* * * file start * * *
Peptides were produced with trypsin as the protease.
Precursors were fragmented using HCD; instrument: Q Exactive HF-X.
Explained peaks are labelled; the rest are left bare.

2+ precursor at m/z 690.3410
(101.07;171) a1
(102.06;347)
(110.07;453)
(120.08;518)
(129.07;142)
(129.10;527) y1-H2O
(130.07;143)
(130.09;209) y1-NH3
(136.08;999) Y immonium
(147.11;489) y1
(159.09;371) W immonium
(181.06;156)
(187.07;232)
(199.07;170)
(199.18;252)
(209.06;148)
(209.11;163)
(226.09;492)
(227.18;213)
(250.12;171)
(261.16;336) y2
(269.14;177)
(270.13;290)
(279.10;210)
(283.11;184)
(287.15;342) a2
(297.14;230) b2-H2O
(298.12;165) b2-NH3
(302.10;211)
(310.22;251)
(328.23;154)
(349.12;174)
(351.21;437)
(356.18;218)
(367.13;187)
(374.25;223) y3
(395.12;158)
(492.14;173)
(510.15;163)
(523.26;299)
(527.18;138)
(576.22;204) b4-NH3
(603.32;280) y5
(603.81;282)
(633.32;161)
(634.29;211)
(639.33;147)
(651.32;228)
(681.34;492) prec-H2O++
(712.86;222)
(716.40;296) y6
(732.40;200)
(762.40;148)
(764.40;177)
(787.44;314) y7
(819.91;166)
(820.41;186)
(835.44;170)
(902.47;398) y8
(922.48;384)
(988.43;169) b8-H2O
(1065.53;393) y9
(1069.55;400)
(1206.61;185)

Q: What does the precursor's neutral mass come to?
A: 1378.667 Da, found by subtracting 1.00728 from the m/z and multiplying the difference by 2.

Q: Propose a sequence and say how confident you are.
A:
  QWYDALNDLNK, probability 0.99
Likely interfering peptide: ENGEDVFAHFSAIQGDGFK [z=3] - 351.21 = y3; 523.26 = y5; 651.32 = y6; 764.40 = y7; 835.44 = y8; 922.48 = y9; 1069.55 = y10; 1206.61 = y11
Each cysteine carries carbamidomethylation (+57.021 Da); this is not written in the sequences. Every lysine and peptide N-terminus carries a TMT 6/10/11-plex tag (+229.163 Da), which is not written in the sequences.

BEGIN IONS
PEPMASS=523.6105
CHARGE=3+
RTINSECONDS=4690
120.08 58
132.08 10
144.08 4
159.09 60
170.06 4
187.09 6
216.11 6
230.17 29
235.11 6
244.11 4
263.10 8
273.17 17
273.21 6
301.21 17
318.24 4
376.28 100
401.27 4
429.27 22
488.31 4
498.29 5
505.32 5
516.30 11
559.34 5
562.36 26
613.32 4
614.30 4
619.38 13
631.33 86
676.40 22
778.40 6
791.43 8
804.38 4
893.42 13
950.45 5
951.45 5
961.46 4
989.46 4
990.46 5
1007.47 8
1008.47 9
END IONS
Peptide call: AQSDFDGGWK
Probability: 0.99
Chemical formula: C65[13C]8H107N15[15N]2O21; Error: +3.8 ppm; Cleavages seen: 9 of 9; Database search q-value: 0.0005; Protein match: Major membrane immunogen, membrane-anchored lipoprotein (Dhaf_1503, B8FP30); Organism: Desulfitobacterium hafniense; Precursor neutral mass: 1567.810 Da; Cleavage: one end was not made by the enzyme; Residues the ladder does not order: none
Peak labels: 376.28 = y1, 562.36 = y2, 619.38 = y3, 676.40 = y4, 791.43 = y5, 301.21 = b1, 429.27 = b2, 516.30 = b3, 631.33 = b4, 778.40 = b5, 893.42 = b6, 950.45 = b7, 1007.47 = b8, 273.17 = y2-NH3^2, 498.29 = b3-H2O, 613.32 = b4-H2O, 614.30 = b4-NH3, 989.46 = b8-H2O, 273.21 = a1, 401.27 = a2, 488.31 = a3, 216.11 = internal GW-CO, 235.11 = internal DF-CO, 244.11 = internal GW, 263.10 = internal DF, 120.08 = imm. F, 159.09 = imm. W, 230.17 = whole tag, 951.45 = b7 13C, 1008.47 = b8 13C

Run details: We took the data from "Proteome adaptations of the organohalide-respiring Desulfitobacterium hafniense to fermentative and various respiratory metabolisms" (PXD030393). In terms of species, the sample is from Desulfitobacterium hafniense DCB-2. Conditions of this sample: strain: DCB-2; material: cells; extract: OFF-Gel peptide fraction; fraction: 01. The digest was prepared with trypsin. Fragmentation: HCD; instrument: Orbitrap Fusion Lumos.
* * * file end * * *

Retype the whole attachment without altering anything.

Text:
Peptides were produced with trypsin as the protease.
Precursors were fragmented using HCD; instrument: Q Exactive HF-X.
Explained peaks are labelled; the rest are left bare.

2+ precursor at m/z 690.3410
(101.07;171) a1
(102.06;347)
(110.07;453)
(120.08;518)
(129.07;142)
(129.10;527) y1-H2O
(130.07;143)
(130.09;209) y1-NH3
(136.08;999) Y immonium
(147.11;489) y1
(159.09;371) W immonium
(181.06;156)
(187.07;232)
(199.07;170)
(199.18;252)
(209.06;148)
(209.11;163)
(226.09;492)
(227.18;213)
(250.12;171)
(261.16;336) y2
(269.14;177)
(270.13;290)
(279.10;210)
(283.11;184)
(287.15;342) a2
(297.14;230) b2-H2O
(298.12;165) b2-NH3
(302.10;211)
(310.22;251)
(328.23;154)
(349.12;174)
(351.21;437)
(356.18;218)
(367.13;187)
(374.25;223) y3
(395.12;158)
(492.14;173)
(510.15;163)
(523.26;299)
(527.18;138)
(576.22;204) b4-NH3
(603.32;280) y5
(603.81;282)
(633.32;161)
(634.29;211)
(639.33;147)
(651.32;228)
(681.34;492) prec-H2O++
(712.86;222)
(716.40;296) y6
(732.40;200)
(762.40;148)
(764.40;177)
(787.44;314) y7
(819.91;166)
(820.41;186)
(835.44;170)
(902.47;398) y8
(922.48;384)
(988.43;169) b8-H2O
(1065.53;393) y9
(1069.55;400)
(1206.61;185)

Q: What does the precursor's neutral mass come to?
A: 1378.667 Da, found by subtracting 1.00728 from the m/z and multiplying the difference by 2.

Q: Propose a sequence and say how confident you are.
A:
  QWYDALNDLNK, probability 0.99
Likely interfering peptide: ENGEDVFAHFSAIQGDGFK [z=3] - 351.21 = y3; 523.26 = y5; 651.32 = y6; 764.40 = y7; 835.44 = y8; 922.48 = y9; 1069.55 = y10; 1206.61 = y11
Each cysteine carries carbamidomethylation (+57.021 Da); this is not written in the sequences. Every lysine and peptide N-terminus carries a TMT 6/10/11-plex tag (+229.163 Da), which is not written in the sequences.

BEGIN IONS
PEPMASS=523.6105
CHARGE=3+
RTINSECONDS=4690
120.08 58
132.08 10
144.08 4
159.09 60
170.06 4
187.09 6
216.11 6
230.17 29
235.11 6
244.11 4
263.10 8
273.17 17
273.21 6
301.21 17
318.24 4
376.28 100
401.27 4
429.27 22
488.31 4
498.29 5
505.32 5
516.30 11
559.34 5
562.36 26
613.32 4
614.30 4
619.38 13
631.33 86
676.40 22
778.40 6
791.43 8
804.38 4
893.42 13
950.45 5
951.45 5
961.46 4
989.46 4
990.46 5
1007.47 8
1008.47 9
END IONS
Peptide call: AQSDFDGGWK
Probability: 0.99
Chemical formula: C65[13C]8H107N15[15N]2O21; Error: +3.8 ppm; Cleavages seen: 9 of 9; Database search q-value: 0.0005; Protein match: Major membrane immunogen, membrane-anchored lipoprotein (Dhaf_1503, B8FP30); Organism: Desulfitobacterium hafniense; Precursor neutral mass: 1567.810 Da; Cleavage: one end was not made by the enzyme; Residues the ladder does not order: none
Peak labels: 376.28 = y1, 562.36 = y2, 619.38 = y3, 676.40 = y4, 791.43 = y5, 301.21 = b1, 429.27 = b2, 516.30 = b3, 631.33 = b4, 778.40 = b5, 893.42 = b6, 950.45 = b7, 1007.47 = b8, 273.17 = y2-NH3^2, 498.29 = b3-H2O, 613.32 = b4-H2O, 614.30 = b4-NH3, 989.46 = b8-H2O, 273.21 = a1, 401.27 = a2, 488.31 = a3, 216.11 = internal GW-CO, 235.11 = internal DF-CO, 244.11 = internal GW, 263.10 = internal DF, 120.08 = imm. F, 159.09 = imm. W, 230.17 = whole tag, 951.45 = b7 13C, 1008.47 = b8 13C

Run details: We took the data from "Proteome adaptations of the organohalide-respiring Desulfitobacterium hafniense to fermentative and various respiratory metabolisms" (PXD030393). In terms of species, the sample is from Desulfitobacterium hafniense DCB-2. Conditions of this sample: strain: DCB-2; material: cells; extract: OFF-Gel peptide fraction; fraction: 01. The digest was prepared with trypsin. Fragmentation: HCD; instrument: Orbitrap Fusion Lumos.